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New Drug Treatment for Psoriasis

Experimental Drug Amevive Shown to Be Effective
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WebMD Health News

July 25, 2001 -- For people with severe psoriasis, the treatments can be as bad as the disease. But several new therapies currently being studied offer hope of a more targeted and less risky approach to coping with the disease.

 

Psoriasis, which affects approximately 1-3% of the world's population, is a skin disease that appears as patches of raised red skin covered by a flaky white buildup. It's thought to be related to faulty signals sent by the body's immune system, although the exact cause is unknown.

 

Immune-system-suppressing drugs used to treat cancer and organ transplant patients are currently the best options for severe psoriasis, but these drugs can be very toxic.

 

But new agents that specifically target cells that contribute to the skin condition are proving to be very effective at controlling the disease, and doing so with few side effects.

 

"For the first time we are in a position to treat these most serious cases of psoriasis over the long term with a therapy that has an excellent safety profile," Charles N. Ellis, MD, professor and chief of dermatology at the University of Michigan Health Systems, tells WebMD. "Psoriasis is a terrible thing to have, but it is not usually life-threatening. So a drug's safety profile is critical."

 

In the July 26 issue of the New England Journal of Medicine, Ellis and colleagues report that the experimental drug Amevive, made by Biogen, is effective and well tolerated in the treatment of patients with moderate to severe chronic plaque psoriasis, the most common form of the skin disorder.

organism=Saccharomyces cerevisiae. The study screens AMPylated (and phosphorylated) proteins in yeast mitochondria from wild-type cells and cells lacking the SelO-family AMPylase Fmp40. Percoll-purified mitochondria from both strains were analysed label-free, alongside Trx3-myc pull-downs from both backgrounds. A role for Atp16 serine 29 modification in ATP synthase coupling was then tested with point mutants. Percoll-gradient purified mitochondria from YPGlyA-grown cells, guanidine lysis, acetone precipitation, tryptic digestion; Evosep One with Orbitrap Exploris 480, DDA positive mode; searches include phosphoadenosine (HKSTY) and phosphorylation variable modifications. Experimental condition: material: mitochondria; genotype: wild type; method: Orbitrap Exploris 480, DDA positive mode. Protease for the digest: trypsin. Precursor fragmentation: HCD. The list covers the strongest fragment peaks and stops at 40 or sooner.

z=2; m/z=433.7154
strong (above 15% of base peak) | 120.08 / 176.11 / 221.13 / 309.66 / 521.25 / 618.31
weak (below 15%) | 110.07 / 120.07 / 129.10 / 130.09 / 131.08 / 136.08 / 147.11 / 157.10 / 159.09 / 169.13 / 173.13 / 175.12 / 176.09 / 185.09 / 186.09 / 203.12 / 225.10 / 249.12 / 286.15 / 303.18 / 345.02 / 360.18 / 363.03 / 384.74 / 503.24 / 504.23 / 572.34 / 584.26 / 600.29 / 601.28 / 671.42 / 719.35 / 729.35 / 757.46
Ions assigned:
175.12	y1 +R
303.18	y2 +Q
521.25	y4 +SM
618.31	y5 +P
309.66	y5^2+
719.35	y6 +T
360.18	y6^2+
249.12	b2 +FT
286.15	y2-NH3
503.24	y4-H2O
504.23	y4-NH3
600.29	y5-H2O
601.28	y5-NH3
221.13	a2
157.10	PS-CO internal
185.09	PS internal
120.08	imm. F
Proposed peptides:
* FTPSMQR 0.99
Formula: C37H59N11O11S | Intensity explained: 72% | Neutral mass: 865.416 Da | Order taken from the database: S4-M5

In the study, 229 patients received 12 weeks of injections with either Amevive or an identical-looking placebo. They were then monitored for an additional 12 weeks. At the end of the follow-up period, approximately one out of four patients who got the new drug had complete, or nearly complete, clearing of their psoriasis. Three patients on placebo had similar results, but those three had also received additional treatment.

 

Patients were able to go about 10 months before needing a second course of treatment.

 

Previous European and American studies on approximately 1,500 psoriasis patients have shown that additional courses of therapy with Amevive are as effective as the first course. According to Ellis, some patients have received three courses of the drug and continue to respond.

 

In general, things are looking up for people with psoriasis. Just last month, a study in the journal The Lancet reported that the vast majority of psoriasis patients given the arthritis drug Remicade responded well to treatment.

 

"I expect that we will see a radical shift in the treatment of this disease," says Mark Lebwohl, MD, who chairs the department of dermatology at Mount Sinai School of Medicine, at New York University. "You will see multiple agents entering the market and they will not only impact how we treat psoriasis, but how we treat other diseases like rheumatoid arthritis, Crohn's disease, and a variety of other conditions."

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